By Dana R. Fisher, Professor of Sociology, University of Maryland
Since the inauguration of Donald Trump as the 45th President of the US, protests and demonstrations have become relatively commonplace around the United States: hundreds of thousands marched in pussy hats on the day after the inauguration; thousands stood in airports to show support for an America that is open to immigrants; tens of thousands of people marched (some sporting brain hats) to support science; hundreds of thousands circled the White House to show concern for climate change and the ways the new Administration is quickly undoing all political progress the previous administration made; and the town hall meetings of members of Congress have been flooded with attendees who want their elected officials to represent their interests. In other words, the election of Donald Trump has been a veritable shot in the arm to democracy in America. People are no longer bowling alone, they are marching and yelling together.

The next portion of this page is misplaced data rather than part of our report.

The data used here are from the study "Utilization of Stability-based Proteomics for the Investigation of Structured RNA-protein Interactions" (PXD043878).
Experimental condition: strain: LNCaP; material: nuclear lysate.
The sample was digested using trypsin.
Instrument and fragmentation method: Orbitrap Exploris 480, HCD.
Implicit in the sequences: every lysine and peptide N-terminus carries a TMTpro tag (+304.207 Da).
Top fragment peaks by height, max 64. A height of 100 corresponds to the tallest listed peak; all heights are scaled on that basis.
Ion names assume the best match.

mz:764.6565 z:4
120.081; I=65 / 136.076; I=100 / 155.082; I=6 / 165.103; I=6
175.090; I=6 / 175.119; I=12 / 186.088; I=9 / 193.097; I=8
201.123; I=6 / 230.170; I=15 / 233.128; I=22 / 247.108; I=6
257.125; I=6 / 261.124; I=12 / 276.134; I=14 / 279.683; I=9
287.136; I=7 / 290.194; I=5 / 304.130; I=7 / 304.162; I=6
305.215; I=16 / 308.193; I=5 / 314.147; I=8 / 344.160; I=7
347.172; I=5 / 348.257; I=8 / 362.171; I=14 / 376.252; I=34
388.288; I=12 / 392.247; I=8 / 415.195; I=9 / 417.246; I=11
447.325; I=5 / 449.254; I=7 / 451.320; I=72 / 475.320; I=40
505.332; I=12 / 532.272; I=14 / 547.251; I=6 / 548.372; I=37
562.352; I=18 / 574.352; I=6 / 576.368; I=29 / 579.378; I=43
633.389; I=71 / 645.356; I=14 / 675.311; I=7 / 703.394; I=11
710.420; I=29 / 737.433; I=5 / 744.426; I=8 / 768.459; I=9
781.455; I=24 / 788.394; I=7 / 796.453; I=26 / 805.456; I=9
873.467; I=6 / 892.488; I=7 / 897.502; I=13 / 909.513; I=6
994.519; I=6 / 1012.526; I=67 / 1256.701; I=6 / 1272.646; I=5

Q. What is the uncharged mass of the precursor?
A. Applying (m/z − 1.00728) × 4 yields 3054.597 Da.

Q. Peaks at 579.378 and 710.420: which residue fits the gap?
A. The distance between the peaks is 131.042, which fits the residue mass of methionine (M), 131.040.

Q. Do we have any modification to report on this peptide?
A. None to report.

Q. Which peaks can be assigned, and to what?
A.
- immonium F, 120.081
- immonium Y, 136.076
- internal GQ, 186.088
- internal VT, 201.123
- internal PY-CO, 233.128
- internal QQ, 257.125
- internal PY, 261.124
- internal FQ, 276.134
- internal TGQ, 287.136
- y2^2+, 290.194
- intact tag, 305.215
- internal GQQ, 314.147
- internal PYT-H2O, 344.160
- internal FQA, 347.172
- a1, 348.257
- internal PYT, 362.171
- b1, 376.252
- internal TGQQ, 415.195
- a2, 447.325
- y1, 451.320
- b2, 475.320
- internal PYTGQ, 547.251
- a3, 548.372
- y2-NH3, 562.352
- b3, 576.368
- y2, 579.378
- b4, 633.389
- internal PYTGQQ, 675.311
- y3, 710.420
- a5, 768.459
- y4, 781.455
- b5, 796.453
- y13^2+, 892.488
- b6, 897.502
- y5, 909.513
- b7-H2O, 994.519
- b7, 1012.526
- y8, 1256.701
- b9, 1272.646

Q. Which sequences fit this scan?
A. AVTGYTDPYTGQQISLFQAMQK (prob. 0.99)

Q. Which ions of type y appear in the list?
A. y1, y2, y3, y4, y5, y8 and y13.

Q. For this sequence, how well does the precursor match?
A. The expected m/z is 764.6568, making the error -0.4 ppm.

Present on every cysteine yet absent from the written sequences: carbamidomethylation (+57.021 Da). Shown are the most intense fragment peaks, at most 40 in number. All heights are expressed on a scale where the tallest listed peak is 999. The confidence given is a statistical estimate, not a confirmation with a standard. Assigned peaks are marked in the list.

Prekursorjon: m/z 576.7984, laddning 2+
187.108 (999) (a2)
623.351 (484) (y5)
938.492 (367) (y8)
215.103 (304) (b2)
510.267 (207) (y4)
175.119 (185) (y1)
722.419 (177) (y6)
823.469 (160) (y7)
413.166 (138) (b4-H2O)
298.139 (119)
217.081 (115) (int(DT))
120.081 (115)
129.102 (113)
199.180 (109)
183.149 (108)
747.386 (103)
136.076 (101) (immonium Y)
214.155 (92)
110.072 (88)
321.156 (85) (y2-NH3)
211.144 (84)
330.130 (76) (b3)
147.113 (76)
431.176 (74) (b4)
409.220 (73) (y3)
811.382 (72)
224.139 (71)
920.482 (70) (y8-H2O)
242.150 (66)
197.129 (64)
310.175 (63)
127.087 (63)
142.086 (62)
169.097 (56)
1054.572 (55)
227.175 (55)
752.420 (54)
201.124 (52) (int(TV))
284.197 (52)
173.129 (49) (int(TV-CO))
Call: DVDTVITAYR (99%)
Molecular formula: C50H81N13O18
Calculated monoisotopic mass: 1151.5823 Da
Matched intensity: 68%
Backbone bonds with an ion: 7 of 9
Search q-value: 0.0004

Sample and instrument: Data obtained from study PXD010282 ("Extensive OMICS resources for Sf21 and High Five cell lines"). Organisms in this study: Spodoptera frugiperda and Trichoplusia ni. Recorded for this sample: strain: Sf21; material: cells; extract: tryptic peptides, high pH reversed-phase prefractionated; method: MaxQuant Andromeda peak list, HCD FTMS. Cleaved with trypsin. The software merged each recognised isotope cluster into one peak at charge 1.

Since the inauguration, I have fielded research teams to survey participants at the large-scale protest events taking place in Washington, DC. So far, we have collected data at the Women’s March, the March for Science, and the People’s Climate March that coincided with Trump’s 100th day in office. Like my previous work, which surveyed a random sample of participants at large-scale protest events around various issues over the past 17 years, the research team at these events has administered a short anonymous survey to learn who is participating, what motivates them to participate, how civically engaged they are, how connected they are to the respective march’s organizational coalitions, and what are their demographics. Unlike my previous work, where we administered a two-sided one-page paper survey with clipboards and ballpoint pens, however, I recently decided to innovate the data collection process.